“What can I say now? I can’t do anything,” said Brijesh TT, reacting to the acquittal of Rajan, the man who was accused of killing his fiancée, Athira, in 2018.
Athira and Brijesh had been in a relationship since 2015. They had met at a hospital in Kozhikode’s Manjeri when Brijesh, a soldier with the Indian Army, had come there for his mother’s treatment. Athira was working as a lab technician in the hospital at the time.
When they decided to get married, Athira’s father, 44-year-old Rajan, vehemently opposed it. Athira belonged to the Ezhava community – categorised as an Other Backward Caste in Kerala – while Brijesh is from a Dalit community. Athira even left her house, but soon returned after her father filed a missing person complaint. The police and her father had assured her that they would get them married.
Their wedding was finally fixed for March 23, 2018. But even on the eve of their wedding, Rajan could not accept that his daughter was getting married to a Dalit man. He allegedly chased and killed his daughter with a knife in their neighbour’s house. She was stabbed in the chest and succumbed to the injury.
Rajan was accused of murdering his daughter and was arrested, but acquitted after two years, on May 26, 2020. Six prime witnesses in the case – all her family members and neighbours – turned hostile. In its verdict, Manjeri district and sessions court said that there is no evidence to show who inflicted the injury, or any scientific evidence to convict Rajan.
“I was just a witness in the case,” said Brijesh, who is currently on duty in Kolkata. “I could not file a complaint because I had left for my duty after the incident, and that is the nature of my work. But, even if I had given a complaint, it would not hold out, because her family members were the prime witnesses to the crime. I was not there, at the spot, when she was stabbed or when she died,” he said.
“When the police took my statement, they just asked me some basic questions, such as how long we were in a relationship, why did her father oppose our wedding, where the wedding was scheduled to be held,” he said.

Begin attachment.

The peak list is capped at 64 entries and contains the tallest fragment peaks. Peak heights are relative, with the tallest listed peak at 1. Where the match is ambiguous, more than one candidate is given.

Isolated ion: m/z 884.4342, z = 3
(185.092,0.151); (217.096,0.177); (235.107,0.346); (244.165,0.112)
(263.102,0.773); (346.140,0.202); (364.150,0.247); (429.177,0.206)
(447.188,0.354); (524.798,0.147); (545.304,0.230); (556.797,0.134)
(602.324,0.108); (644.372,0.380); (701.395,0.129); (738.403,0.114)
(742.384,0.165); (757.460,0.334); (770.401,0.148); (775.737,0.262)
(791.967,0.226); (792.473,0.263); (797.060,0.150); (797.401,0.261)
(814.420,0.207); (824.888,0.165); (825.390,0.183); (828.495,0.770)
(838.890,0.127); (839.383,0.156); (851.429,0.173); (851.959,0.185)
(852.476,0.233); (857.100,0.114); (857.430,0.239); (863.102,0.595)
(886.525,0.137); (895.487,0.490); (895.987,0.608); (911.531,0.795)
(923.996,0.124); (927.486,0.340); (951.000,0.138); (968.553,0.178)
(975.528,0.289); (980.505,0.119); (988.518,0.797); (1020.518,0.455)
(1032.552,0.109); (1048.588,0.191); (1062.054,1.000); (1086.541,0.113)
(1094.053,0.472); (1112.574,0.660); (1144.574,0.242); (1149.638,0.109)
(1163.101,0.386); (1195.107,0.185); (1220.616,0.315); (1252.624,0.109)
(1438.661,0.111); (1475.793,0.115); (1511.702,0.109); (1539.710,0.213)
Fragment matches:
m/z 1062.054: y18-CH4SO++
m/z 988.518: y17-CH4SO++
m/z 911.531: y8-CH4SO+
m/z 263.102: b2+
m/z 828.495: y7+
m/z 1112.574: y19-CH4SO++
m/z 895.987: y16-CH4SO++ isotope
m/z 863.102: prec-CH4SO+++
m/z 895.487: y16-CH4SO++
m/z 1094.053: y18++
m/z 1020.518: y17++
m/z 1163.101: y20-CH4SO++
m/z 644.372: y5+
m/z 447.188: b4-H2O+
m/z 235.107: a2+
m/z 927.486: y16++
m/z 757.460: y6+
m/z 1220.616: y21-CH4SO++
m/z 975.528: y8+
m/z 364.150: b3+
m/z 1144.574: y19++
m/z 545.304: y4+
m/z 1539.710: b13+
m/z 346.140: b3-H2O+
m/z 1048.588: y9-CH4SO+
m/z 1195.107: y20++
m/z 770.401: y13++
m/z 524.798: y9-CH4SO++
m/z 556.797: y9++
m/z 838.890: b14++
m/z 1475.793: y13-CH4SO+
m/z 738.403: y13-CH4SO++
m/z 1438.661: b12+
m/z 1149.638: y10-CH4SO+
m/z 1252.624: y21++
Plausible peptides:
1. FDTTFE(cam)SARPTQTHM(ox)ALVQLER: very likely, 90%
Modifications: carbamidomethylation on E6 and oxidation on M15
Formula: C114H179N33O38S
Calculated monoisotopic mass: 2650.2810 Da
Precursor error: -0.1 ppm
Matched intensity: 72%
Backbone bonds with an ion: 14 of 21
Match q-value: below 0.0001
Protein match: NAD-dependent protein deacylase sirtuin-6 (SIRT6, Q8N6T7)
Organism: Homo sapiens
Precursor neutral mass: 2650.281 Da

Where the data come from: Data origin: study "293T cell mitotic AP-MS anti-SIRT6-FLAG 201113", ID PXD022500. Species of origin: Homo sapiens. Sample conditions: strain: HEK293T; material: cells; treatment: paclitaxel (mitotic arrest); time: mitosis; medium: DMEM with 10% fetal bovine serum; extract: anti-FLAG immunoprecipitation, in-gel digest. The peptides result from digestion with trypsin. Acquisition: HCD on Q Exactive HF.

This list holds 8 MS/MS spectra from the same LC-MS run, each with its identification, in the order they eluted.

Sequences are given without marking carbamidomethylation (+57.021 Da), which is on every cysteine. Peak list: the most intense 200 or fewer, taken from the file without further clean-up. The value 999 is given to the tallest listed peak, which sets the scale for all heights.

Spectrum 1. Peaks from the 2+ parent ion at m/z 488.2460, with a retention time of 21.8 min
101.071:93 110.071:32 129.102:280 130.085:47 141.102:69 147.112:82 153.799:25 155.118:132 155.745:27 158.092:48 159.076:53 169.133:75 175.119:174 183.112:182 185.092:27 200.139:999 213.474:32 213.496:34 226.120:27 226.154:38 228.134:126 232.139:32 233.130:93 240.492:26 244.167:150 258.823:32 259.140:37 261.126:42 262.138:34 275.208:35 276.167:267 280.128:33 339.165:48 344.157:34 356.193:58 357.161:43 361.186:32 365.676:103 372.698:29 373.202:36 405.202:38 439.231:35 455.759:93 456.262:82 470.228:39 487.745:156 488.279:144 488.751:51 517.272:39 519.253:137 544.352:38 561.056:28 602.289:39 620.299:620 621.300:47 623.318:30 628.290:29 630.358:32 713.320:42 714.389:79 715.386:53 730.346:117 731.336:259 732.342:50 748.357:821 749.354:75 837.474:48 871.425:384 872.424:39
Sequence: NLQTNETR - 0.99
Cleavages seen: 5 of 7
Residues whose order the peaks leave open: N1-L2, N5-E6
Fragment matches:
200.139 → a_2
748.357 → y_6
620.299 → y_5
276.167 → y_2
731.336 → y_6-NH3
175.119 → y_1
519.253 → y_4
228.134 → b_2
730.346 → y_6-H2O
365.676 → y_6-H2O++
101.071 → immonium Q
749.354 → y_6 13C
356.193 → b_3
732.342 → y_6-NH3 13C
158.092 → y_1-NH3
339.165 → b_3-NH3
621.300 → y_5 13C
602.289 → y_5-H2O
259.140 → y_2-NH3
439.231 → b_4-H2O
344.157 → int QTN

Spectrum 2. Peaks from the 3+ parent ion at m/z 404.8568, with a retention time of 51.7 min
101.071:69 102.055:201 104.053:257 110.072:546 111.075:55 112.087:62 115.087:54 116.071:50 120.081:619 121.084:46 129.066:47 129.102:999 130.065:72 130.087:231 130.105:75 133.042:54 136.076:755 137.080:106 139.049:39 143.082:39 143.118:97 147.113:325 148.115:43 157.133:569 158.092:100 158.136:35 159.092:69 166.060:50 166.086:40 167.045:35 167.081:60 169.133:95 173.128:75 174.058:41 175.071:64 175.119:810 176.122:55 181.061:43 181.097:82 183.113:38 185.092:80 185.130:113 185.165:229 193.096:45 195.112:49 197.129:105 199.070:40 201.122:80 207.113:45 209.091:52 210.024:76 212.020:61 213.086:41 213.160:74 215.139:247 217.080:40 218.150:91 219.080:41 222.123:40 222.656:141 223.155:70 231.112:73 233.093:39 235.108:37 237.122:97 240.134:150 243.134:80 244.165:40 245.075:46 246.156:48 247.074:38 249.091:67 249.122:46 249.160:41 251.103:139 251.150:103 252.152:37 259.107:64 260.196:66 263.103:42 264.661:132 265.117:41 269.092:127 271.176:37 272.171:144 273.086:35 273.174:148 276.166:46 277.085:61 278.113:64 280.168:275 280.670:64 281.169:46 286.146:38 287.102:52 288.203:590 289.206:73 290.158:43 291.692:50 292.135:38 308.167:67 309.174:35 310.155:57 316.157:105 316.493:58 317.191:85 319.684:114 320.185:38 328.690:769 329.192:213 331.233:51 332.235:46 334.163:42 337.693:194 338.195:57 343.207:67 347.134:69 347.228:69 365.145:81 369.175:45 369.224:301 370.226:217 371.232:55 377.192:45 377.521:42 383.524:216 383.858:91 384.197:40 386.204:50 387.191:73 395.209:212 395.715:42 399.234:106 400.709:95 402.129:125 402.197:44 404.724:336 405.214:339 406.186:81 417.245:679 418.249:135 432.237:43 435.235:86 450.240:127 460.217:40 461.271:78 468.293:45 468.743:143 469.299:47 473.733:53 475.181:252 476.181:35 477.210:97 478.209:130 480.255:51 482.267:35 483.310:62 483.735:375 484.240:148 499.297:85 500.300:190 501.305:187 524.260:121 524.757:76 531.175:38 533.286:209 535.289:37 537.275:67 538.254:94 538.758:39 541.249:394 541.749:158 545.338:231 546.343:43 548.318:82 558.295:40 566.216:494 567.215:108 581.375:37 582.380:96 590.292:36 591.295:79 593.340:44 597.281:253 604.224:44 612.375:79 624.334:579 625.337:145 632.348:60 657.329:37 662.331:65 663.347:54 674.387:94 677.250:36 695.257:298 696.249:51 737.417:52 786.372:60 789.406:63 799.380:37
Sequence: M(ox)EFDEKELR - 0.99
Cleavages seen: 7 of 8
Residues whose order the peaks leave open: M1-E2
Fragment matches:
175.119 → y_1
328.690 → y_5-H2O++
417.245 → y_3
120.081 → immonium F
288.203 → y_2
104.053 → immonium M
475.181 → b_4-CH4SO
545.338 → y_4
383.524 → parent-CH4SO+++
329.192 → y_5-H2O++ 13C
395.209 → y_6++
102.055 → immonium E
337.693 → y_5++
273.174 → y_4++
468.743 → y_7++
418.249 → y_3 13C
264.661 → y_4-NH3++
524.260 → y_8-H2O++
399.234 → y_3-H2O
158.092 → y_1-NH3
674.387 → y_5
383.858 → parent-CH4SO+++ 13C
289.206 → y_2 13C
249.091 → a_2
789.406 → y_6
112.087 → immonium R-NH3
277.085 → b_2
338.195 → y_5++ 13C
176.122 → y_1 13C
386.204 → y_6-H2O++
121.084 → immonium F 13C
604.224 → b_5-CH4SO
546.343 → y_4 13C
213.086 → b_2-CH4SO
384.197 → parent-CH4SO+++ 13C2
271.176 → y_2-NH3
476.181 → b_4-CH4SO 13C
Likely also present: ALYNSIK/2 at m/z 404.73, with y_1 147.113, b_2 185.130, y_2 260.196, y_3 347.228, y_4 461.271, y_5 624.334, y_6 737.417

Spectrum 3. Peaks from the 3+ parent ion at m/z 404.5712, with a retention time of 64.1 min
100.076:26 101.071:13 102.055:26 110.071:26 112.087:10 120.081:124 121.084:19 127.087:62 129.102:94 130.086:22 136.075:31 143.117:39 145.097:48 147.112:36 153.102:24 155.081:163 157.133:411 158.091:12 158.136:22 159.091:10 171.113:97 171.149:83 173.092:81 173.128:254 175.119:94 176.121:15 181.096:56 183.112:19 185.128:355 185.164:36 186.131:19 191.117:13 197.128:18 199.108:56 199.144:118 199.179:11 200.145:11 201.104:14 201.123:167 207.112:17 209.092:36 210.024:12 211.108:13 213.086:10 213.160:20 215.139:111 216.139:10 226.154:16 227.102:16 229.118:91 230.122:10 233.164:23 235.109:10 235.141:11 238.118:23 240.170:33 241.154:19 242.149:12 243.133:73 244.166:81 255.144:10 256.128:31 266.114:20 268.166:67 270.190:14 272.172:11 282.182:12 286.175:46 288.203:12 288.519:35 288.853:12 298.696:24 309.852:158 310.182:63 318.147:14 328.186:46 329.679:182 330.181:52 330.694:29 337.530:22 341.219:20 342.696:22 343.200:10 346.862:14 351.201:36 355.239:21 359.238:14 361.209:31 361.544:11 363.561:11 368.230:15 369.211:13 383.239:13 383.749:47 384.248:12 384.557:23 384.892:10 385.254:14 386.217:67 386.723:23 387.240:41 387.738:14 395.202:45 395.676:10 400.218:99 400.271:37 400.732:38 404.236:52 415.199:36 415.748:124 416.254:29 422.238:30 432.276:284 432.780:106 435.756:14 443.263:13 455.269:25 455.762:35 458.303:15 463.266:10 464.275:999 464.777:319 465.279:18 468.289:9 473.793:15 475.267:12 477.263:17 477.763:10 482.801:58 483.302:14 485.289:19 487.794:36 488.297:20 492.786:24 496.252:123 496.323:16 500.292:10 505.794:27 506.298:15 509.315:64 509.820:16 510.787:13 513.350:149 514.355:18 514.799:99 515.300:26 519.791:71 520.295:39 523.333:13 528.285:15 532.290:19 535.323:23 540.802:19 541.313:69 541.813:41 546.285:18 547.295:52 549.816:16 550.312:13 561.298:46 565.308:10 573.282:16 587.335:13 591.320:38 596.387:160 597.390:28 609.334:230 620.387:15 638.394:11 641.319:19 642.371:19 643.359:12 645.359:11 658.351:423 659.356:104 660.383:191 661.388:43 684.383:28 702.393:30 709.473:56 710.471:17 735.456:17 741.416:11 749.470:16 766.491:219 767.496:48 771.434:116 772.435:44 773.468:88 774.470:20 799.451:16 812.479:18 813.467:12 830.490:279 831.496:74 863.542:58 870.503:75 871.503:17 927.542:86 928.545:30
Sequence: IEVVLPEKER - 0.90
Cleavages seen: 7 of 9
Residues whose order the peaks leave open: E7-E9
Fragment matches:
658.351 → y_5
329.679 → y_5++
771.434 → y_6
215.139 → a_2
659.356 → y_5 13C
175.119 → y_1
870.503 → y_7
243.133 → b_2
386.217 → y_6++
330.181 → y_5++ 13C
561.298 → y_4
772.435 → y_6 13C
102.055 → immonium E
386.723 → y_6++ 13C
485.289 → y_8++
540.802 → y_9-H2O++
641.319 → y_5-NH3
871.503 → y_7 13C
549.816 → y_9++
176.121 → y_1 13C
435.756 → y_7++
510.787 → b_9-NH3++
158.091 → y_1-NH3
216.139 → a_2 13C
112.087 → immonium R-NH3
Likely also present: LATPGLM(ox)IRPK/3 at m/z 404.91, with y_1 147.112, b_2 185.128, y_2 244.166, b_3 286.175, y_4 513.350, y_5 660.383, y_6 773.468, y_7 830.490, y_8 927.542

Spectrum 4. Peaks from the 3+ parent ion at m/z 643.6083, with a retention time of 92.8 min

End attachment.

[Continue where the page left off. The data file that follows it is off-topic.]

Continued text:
Brijesh explained that it was difficult to take leave from duty to appear in the court for testifying. “But I had great support from my seniors and colleagues. My commanding officer then, who is a Malayali, understood when he learned about the case. Even the Chief of Army staff understood my situation and let me go on a 10-day leave for the trial,” said Brijesh, a native of Koyilandy in Kozhikode district.
As witness number three in the case, Brijesh appeared in the court in 2019 to give his testimony. “I told the court everything I knew, witnessed and stated to the police. I could not add anything else, other than requesting the court that this should not happen to any other girl.”
After the verdict acquitting Rajan of the murder came out last month, Brijesh realised it was a lost cause. “The Army organised a special interview with me, to check on me and to see how I am holding up. My colleagues and superiors advised me not to think about it anymore. They supported me,” said the 27-year-old.
After Athira’s death, he joined duty. “I have gone through some losses in my life. I lost my mother four years ago. I joined duty soon after her death as well. It is like, I have placed a stone on my heart… but I am fine,” he repeated.
Yet, there are still some questions bothering Brijesh. “Why was he put in jail for two years if he had not killed her? He even told the media that he killed her and opposed our relationship because of my caste. Only if there was solid scientific evidence or her family members decided not to change their statement, he could have been probably convicted,” he said.
“It’s a closed chapter for me now. But one question still remains – who killed Athira?”